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Once A Month Cooking Whether you cook for a month or just double your dinners, this is the place to share ideas.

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Old 11-05-2002, 05:45 AM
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Question Cooking ahead for hunting camp

My hubby and my nephews are planning a 3 day hunting trek. I want to send food(spaghetti, enchiladas, sloppy joes) in large freezer ziplock bags that they can just throw into a boiling pot water to heat. Will this be okay as long as the food is kept on ice until ready to use? I swear I have eaten leftovers that were in my fridge longer than that Any thoughts or better suggestions on this?
Thanks...KayCee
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Old 11-06-2002, 04:52 PM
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I wouldn't see why it wouldnt work, my Dad and Brothers take in a BIG pot of baked beans to the hunt camp and they just have all their stuff...meat , milk, butter etc...... on ice. They eat better in the hunt camp than at home....LOL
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Old 11-06-2002, 04:52 PM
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The food should be OK as long as it has not gotten above 40 degrees. You could freeze them and they would stay cold longer. Is it cold in Montana? What will they be hunting? I always worry about my menfolk when they have to fend for themselves.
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Old 11-06-2002, 07:31 PM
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This is good news..i guess I could freeze it all first. My only concern now is making enough. Both nephews weigh in over 200 lbs, and one is still growing. Uggh! They will definately eat better at hunting camp this year
I am in Montana, and it has finally gotten a bit chilly around here. Definately up where they will be hunting. Going after Elk, and hubby thinks there is a phantom deer running around those parts that he is going to bring home I also worry, but he has been hunting the same area since he was 14 so he knows his way around pretty well.
Thanks for the reassurance..I would have just kicked myself if everyone came home with food poisoning
KayCee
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Old 11-09-2002, 01:15 PM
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Hi in Montana - May I ask where? I'm near Bigfork at the North end of Flathead Lake. (for others who read this - I'm about 40 minutes south of Glacier National Park).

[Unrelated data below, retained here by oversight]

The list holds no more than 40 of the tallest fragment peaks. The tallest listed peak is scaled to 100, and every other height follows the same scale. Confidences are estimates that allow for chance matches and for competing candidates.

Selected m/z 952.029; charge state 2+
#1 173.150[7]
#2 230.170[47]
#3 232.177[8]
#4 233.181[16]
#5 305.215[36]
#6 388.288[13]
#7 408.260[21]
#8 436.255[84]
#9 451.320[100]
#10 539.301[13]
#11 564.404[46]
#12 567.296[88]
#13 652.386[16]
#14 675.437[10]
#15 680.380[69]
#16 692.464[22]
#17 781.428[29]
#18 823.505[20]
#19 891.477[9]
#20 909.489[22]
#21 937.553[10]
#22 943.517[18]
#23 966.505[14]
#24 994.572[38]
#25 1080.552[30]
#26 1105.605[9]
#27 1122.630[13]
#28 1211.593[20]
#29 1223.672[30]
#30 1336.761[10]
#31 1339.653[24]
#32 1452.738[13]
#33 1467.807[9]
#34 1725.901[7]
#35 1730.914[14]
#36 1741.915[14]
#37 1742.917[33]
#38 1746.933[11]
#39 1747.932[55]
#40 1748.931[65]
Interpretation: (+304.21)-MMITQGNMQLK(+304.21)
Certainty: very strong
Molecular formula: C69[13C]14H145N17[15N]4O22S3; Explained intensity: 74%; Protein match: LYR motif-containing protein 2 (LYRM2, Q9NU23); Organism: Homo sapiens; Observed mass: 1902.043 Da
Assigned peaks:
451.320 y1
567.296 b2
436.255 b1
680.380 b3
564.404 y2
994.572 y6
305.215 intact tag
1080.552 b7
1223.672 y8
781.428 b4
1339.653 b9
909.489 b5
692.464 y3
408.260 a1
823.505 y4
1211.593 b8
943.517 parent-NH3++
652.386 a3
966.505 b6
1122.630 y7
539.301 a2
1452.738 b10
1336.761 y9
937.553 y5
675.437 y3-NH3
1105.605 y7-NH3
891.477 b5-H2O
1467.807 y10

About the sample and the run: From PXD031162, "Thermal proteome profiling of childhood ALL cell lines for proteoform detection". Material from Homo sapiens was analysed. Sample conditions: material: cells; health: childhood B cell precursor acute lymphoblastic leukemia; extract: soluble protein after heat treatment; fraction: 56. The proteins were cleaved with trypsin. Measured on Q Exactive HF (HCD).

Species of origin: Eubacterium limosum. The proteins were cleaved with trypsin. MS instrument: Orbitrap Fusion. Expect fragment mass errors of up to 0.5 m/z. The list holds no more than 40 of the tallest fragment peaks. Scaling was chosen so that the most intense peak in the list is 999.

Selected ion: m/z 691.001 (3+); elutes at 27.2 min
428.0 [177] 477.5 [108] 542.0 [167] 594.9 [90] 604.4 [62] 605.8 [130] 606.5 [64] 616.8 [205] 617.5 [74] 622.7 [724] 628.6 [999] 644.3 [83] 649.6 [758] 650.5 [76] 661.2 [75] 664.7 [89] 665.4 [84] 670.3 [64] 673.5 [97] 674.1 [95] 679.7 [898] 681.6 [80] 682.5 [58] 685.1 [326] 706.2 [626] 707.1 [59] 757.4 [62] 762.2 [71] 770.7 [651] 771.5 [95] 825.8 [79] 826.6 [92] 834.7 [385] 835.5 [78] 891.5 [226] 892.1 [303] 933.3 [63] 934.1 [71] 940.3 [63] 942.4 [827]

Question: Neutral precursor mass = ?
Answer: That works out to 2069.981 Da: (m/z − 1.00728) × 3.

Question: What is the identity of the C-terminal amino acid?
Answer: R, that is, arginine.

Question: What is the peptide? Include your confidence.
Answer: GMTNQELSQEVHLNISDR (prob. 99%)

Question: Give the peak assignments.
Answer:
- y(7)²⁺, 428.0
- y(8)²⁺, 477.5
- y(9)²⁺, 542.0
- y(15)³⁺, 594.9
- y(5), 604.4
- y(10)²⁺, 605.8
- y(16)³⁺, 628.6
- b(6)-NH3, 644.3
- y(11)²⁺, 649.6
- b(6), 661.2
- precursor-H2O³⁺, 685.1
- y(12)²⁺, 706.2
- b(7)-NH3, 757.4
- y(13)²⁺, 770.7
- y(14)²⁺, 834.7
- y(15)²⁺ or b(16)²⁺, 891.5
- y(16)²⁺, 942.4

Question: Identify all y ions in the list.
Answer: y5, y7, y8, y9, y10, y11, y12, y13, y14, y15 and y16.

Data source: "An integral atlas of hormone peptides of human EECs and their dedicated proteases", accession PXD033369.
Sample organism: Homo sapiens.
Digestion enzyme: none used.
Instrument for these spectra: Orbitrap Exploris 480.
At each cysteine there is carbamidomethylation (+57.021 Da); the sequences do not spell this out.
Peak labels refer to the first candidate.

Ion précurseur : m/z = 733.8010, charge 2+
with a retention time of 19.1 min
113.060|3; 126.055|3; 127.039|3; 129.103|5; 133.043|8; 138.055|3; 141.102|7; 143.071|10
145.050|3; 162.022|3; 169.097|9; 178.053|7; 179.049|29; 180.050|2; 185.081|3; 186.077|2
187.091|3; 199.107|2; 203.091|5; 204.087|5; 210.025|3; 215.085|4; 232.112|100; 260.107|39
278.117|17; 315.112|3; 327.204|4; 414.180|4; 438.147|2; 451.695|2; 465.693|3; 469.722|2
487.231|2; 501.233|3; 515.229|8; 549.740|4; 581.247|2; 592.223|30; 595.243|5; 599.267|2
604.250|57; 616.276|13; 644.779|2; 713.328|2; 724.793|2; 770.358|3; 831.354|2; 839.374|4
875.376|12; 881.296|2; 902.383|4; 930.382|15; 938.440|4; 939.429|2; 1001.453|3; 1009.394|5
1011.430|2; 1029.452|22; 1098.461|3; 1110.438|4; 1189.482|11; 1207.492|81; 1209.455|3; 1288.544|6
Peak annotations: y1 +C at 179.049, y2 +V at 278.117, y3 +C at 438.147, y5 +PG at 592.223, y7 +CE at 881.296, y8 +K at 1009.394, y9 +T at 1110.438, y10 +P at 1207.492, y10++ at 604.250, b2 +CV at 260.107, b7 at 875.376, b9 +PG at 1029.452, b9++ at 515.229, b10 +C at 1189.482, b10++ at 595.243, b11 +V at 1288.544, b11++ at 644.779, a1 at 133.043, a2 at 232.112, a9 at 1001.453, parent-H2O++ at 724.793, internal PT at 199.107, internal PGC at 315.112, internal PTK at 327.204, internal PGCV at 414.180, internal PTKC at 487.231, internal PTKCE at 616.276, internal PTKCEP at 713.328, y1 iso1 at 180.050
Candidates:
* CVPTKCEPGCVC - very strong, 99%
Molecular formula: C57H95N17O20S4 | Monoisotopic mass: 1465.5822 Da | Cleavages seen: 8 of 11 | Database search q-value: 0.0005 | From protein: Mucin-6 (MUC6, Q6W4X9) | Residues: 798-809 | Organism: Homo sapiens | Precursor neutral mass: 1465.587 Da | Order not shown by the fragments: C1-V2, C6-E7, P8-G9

Anyway, to the camping topic - I pack lots of food for my hunting/camping family and this seems to work best - They like instant oatmeal - add raisins, hot Tang, cocoa and coffee for breakfast (all they have to do is boil water over a campfire and they can be on the trail quickly in the mornings). Occasionally they will do bacon or sausage (packed frozen) and pancakes for breakfast. If they carry syrup, its best transferred to another plastic container with a screw-type lid as the pop up pour lids for syrup WILL pop up bouncing around on a trail and spill the contents. Lunches on the trail are sandwiches (made and frozen before the trip - put into sandwich bags, then into one big bread sack), string cheese, apples, dried fruit and nuts, granola bars, etc, as they are always too far from camp in the middle of the day. Suppers vary. I make big pots of chili, spaghetti, chicken and noodle casseroles, stew in small chunks, mexican rice casserole, almost anything in 1 pot, and dehydrate the fully-cooked meals in my dehydrator. My dehydrator has smooth racks that can be set over the plastic "grid" racks. I can pour pureed fruit for fruit "roll ups" on them, as well as any casserole food. When dry, I dump the racks of food into a BIG steel mixing bowl and crumble the food. It then fits nicely into gallon zip bags and takes little space when they hike or pack our horses into the camp/hunting sites. To use, they boil water and add about as much dried food as water and stir and cook until reconstituted. One of my boys, too exhausted one night after hiking 20 miles in snow to dig in a snow cave and camp at a mountain base in Glacier Park in January (he climbs the mountain and skis down in the middle of winter) said he ate a bag of dried chili right out of the bag and it still was good!